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Sugar

What is Sugar?

Sugar is an ingredient found in most foods we eat.  It occurs naturally in many foods, like fruits, milk, vegetables, and whole grains.  Sugar can also be added to food and this is why we tend consume too much sugar each day.  It is recommended that women only consume 6 grams of added sugar per day and men 9 grams.  Unfortunately, the average person is consuming  three times (or more) of the recommended amount.

 

Is all sugar bad?

Sugars that occur naturally in food are not included in the daily recommended amount because this is the preferential way to get the sugar your body uses for energy.  When we start consuming processed food, soda, fruit drinks, candy, cakes, etc., we are eating added sugar.

We know that soda, candy and sweets have added sugar in them, but there is added sugar in many foods that you would not think it to be.  It is very important to read labels and to know what ingredients are added sugar.  The most common forms of added sugar are the following:

  • Corn syrup
  • High fructose corn syrup
  • Honey
  • Maple syrup
  • Fruit juice concentrates
  • Molasses
  • Any of the sugar molecules that end in -ose, like glucose, sucrose, fructose, lactose, etc.

If you are unsure if something had added sugar then read the label.  The label has the total grams of sugar listed which will include the amount of added sugar.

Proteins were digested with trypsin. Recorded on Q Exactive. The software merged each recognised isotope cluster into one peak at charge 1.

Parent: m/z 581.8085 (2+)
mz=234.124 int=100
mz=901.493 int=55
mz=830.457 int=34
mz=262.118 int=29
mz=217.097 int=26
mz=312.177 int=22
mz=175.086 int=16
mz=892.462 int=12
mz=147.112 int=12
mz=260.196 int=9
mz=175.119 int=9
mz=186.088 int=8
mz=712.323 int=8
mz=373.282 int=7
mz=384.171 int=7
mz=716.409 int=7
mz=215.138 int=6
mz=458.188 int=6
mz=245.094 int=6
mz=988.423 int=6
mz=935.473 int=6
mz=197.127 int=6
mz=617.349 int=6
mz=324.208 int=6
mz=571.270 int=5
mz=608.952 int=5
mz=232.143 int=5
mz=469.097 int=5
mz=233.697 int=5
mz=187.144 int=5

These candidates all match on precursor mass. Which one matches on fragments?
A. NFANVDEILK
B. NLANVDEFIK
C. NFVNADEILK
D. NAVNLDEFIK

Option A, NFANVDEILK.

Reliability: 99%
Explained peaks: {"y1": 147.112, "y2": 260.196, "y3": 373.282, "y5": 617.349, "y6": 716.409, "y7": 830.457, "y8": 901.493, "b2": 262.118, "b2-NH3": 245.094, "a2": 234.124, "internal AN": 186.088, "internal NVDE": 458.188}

What effect does sugar have on your body?

It is very important that we take control and begin to limit the amount of added sugar we intake every day.  Too much sugar can have very serious effects on your health and wellness.

Diabetes:  It is widely known that prolonged excess sugar intake can lead to Type 2 Diabetes by increasing obesity and increasing insulin resistance.

Weight gain:  We all know that excess anything can cause weight gain.  This is still true with sugar.  It may even cause weight gain faster than expected due to the fact that a small food choice that contains a large amount of sugar will not leave you satisfied and leave you still hungry.  You will probably eat to satisfy the hunger and therefore increase the calories by even more.

Heart Health:  Excess sugar intake has been linked to increased risk for heart disease.  Sugar has been shown to increase artery clogging deposits and increasing blood pressure both of which increase your risk of heart disease.

Teeth:  Sugar is the main cause of tooth decay.  Sugar feeds certain bacteria that as they grow in your mouth they produce the acids that cause decay to your tooth enamel.

Joints:  Sugar increases inflammation in the body.  Increased inflammation increases joint discomfort.  This is especially important to those that already have arthritis or joint pain.  Decreasing your sugar intake may help decrease the amount of day to day pain you have.

Brain:  Although sugar may give you a momentary spike in energy it is followed by a very hard crash.  This can cause more severe consequences than just feeling fatigued after the crash.  Too much sugar has been linked to depression as well.